Surely you’ve heard a few times this month that Robert De Niro deselecting Andrew Wakefield’s movie VAXXED at Tribeca was the best thing that could have ever have happened to it. Even though De Niro was kicking himself for his knee-jerk reaction on the Today Show last week in the greatest six-and-half-minute interview of all time, no one can deny that this has turned into quite the phenomenon.
I’m not going to lie– I was momentarily devastated when I saw the news that it was pulled three weeks ago. “Pharma wins again,” I thought. “No surprise there.” I figured that the two-day ride that the movie had at the top of Facebook’s trending news was over; VAXXED would disappear into oblivion without anyone outside of our circle ever seeing it.
But I was wrong. It turns out that the act of yanking VAXXED from Tribeca, and all of the praise from the media that came along with it, catapulted VAXXED from being a film festival selection that only our side and their side was talking about and launched it into the stratosphere of being worldwide news.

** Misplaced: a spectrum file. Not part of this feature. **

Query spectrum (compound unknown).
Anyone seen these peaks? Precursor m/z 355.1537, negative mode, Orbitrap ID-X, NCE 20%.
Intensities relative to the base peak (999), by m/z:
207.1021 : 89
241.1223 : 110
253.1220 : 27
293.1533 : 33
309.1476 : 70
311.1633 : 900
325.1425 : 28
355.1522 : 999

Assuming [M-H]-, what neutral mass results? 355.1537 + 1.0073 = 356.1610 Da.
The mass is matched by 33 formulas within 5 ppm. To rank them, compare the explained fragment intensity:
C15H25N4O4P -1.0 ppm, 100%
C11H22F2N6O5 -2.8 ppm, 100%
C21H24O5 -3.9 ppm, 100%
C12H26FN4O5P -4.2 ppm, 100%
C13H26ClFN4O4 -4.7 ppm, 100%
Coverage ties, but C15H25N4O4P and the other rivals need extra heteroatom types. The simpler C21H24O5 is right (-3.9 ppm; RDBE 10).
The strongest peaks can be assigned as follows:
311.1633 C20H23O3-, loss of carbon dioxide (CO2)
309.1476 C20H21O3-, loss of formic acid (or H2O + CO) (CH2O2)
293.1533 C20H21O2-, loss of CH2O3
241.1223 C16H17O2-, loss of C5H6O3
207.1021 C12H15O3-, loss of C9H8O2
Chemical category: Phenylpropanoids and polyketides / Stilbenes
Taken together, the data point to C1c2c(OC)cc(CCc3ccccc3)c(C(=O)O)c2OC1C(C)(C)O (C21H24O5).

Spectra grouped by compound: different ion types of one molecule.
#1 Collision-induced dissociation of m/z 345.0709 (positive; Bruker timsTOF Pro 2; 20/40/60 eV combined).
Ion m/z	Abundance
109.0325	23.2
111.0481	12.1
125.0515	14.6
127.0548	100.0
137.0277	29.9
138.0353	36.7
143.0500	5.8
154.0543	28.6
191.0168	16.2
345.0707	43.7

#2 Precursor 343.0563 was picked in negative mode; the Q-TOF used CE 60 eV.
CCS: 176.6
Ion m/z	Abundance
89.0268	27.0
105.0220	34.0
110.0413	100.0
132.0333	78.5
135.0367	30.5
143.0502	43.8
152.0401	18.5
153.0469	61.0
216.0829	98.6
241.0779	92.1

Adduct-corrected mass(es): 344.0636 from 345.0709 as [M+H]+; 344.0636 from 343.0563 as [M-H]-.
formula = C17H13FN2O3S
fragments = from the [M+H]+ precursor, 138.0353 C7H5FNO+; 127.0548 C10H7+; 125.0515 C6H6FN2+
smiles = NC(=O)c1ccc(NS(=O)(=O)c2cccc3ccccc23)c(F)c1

And this made me laugh. I have seen Andy Wakefield’s name– or a reference to him as a debunked author of a fraudulent paper– in mainstream media articles one after another, day after day, since 2011. It was never-ending. I couldn’t imagine what it was like to be him and have his name used as a scapegoat in every pharmaceutical PR piece posing as journalism.
And that is exactly mainstream media’s self-made problem that came from crapping on Wakefield each time they were hired to write about parents who refuse to sign off on the flu vaccine or Gardasil:
In their attempt to make Wakefield a despised household name over the last half-decade, the media created a situation for themselves where they couldn’t not write about his movie being selected for Tribeca or its subsequent deselection.
They had no choice. They breathed life into this monster PR machine whose job it was to chew him up and spit him out, so quietly ignoring his little 90-minute government movie while it withered at an indy film fest where only 120 people would have seen it wasn’t going to be an option on their table.